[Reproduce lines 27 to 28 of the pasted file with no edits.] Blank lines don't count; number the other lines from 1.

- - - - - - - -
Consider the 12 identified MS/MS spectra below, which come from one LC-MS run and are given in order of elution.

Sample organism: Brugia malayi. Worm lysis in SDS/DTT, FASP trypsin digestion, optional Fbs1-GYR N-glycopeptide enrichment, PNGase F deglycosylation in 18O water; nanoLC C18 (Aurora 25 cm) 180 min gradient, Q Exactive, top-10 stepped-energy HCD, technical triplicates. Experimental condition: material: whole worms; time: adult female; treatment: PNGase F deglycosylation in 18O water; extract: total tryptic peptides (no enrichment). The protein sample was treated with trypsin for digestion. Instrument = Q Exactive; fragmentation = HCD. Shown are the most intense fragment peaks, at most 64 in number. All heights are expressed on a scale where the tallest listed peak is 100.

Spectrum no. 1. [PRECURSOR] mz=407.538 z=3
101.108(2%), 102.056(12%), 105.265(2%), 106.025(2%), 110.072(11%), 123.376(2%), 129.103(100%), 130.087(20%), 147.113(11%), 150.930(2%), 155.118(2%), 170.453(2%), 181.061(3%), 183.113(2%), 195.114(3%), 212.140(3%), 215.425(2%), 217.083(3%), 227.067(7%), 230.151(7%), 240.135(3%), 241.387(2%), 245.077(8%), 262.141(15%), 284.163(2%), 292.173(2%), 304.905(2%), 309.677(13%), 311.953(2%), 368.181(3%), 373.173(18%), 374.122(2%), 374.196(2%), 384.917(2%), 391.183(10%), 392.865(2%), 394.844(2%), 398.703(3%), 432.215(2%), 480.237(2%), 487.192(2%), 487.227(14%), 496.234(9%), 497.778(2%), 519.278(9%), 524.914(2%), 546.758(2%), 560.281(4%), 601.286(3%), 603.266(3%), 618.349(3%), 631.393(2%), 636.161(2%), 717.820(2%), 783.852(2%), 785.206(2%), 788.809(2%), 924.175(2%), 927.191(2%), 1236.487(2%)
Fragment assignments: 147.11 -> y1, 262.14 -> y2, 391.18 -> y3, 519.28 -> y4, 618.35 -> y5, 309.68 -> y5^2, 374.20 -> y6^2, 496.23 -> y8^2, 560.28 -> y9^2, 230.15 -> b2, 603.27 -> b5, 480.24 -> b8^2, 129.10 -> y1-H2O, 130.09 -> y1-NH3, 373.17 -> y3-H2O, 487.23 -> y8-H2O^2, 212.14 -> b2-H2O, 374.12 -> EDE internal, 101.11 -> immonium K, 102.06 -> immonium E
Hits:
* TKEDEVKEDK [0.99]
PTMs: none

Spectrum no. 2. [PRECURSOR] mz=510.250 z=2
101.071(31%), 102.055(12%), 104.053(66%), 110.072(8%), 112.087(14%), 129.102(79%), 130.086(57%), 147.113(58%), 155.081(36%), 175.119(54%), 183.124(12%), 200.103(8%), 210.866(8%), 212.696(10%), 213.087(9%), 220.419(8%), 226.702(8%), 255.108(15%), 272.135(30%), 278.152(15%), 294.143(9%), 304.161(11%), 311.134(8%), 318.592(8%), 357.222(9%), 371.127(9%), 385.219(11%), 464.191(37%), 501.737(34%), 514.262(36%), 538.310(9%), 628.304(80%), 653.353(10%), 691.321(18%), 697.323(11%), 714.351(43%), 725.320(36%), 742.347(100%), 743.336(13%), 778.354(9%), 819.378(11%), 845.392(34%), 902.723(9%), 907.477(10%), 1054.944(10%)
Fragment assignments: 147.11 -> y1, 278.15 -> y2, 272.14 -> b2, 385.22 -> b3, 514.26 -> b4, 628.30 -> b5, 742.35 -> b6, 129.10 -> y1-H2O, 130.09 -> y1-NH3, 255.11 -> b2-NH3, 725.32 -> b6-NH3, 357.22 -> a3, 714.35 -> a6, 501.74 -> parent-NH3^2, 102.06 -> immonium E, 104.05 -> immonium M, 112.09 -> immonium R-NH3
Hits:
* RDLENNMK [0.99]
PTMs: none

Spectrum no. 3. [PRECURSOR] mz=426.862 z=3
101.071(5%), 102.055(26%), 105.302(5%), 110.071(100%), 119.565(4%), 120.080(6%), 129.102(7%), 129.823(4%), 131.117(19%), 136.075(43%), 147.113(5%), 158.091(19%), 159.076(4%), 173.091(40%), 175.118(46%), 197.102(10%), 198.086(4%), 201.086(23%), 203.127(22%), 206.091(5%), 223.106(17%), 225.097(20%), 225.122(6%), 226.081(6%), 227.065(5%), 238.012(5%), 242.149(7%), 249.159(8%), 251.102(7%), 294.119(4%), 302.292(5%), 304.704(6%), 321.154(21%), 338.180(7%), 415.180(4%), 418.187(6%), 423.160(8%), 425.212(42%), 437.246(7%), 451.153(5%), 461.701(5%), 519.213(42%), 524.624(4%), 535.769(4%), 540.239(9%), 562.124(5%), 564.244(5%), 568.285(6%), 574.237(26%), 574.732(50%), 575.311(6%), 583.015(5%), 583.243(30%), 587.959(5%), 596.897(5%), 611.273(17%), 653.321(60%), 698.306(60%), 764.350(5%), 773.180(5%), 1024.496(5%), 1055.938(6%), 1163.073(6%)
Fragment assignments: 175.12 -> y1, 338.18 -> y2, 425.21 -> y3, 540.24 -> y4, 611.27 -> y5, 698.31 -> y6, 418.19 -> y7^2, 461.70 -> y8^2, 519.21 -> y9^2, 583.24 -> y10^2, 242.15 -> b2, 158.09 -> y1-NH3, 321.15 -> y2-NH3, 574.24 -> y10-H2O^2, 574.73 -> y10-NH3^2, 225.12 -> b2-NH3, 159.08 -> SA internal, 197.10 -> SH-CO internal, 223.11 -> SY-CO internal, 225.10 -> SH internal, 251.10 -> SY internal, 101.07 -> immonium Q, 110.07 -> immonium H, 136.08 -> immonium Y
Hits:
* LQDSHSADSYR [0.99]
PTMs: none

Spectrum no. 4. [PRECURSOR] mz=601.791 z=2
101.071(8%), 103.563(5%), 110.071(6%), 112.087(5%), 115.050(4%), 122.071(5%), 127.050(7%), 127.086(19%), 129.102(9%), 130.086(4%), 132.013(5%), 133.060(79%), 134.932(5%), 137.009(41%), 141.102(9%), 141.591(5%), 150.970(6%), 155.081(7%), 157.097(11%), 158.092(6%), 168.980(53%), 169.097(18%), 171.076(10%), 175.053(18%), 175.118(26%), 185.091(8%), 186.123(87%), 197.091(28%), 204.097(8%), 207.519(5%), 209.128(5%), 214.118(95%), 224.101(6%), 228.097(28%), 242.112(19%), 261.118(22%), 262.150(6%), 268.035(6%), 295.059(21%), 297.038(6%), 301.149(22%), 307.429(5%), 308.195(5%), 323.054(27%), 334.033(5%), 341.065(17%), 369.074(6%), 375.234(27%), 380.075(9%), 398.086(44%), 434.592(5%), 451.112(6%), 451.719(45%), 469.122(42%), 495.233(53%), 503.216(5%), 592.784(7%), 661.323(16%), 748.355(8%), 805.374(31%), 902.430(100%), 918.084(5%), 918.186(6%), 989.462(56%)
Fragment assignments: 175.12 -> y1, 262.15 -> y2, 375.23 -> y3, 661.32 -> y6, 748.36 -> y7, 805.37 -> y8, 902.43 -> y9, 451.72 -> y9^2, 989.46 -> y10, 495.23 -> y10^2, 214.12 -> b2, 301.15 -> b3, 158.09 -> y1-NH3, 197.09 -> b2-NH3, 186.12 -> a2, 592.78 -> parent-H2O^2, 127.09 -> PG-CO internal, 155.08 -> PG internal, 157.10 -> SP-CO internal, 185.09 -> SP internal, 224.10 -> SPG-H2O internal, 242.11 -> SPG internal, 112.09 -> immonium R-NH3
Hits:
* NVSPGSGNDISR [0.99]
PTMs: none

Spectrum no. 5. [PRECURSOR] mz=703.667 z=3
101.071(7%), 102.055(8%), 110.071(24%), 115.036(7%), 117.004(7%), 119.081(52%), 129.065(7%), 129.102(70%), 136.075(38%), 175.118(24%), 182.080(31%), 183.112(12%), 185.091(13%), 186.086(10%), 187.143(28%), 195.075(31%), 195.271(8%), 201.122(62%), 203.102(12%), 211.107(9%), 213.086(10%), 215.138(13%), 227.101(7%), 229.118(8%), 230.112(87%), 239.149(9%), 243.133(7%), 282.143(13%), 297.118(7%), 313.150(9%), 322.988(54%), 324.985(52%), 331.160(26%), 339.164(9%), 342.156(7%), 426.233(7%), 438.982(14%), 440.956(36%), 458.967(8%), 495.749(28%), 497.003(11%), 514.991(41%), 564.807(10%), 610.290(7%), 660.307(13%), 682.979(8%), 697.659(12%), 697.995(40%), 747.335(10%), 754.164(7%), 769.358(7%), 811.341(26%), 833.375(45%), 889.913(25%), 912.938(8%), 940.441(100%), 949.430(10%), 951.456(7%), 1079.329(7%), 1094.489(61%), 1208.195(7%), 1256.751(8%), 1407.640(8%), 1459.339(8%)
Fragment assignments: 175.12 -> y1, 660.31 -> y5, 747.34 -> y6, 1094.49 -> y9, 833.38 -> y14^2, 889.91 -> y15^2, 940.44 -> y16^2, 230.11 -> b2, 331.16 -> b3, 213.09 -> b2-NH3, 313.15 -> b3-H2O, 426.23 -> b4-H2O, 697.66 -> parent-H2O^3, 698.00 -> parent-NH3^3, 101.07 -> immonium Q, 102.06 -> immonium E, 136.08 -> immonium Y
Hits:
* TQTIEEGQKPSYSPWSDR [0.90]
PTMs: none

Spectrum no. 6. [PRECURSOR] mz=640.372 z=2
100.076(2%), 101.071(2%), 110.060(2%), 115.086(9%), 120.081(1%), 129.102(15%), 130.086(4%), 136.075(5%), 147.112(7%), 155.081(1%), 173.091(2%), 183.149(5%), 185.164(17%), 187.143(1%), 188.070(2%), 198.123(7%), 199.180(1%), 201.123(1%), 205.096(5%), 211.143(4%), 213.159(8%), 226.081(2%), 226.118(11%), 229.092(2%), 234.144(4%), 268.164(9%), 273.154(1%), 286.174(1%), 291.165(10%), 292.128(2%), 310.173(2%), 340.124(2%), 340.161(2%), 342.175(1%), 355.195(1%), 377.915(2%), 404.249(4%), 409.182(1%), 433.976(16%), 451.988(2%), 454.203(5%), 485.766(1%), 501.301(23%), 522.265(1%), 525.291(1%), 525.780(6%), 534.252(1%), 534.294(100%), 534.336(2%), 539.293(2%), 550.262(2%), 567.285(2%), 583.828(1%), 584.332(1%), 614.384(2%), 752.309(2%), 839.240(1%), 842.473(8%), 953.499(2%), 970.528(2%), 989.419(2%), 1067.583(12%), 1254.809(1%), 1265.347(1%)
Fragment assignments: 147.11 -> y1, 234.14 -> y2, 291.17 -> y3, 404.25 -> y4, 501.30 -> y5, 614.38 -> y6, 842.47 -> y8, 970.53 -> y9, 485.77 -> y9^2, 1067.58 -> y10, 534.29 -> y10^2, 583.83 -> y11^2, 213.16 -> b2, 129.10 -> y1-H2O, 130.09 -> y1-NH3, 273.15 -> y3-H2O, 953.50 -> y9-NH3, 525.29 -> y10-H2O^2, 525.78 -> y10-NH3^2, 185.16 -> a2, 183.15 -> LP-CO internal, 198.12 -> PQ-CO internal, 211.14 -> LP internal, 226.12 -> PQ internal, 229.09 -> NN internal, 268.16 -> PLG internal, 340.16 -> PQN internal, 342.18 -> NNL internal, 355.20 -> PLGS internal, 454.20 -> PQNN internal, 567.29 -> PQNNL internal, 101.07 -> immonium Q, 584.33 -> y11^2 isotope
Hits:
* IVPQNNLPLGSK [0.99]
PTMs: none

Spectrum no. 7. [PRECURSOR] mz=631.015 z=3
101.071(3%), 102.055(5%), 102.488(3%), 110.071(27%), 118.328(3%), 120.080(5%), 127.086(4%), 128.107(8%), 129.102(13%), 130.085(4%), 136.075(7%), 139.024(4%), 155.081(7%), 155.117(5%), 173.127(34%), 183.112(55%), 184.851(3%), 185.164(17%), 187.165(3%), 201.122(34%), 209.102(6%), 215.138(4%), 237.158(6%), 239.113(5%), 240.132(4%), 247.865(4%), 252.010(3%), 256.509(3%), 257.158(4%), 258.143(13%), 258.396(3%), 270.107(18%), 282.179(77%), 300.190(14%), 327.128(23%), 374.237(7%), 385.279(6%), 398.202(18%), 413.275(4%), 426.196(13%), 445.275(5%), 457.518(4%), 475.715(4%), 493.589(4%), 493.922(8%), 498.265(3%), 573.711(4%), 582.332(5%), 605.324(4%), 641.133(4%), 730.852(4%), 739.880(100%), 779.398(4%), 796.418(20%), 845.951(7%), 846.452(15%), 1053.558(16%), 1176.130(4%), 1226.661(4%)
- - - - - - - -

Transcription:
Spectrum no. 5. [PRECURSOR] mz=703.667 z=3
101.071(7%), 102.055(8%), 110.071(24%), 115.036(7%), 117.004(7%), 119.081(52%), 129.065(7%), 129.102(70%), 136.075(38%), 175.118(24%), 182.080(31%), 183.112(12%), 185.091(13%), 186.086(10%), 187.143(28%), 195.075(31%), 195.271(8%), 201.122(62%), 203.102(12%), 211.107(9%), 213.086(10%), 215.138(13%), 227.101(7%), 229.118(8%), 230.112(87%), 239.149(9%), 243.133(7%), 282.143(13%), 297.118(7%), 313.150(9%), 322.988(54%), 324.985(52%), 331.160(26%), 339.164(9%), 342.156(7%), 426.233(7%), 438.982(14%), 440.956(36%), 458.967(8%), 495.749(28%), 497.003(11%), 514.991(41%), 564.807(10%), 610.290(7%), 660.307(13%), 682.979(8%), 697.659(12%), 697.995(40%), 747.335(10%), 754.164(7%), 769.358(7%), 811.341(26%), 833.375(45%), 889.913(25%), 912.938(8%), 940.441(100%), 949.430(10%), 951.456(7%), 1079.329(7%), 1094.489(61%), 1208.195(7%), 1256.751(8%), 1407.640(8%), 1459.339(8%)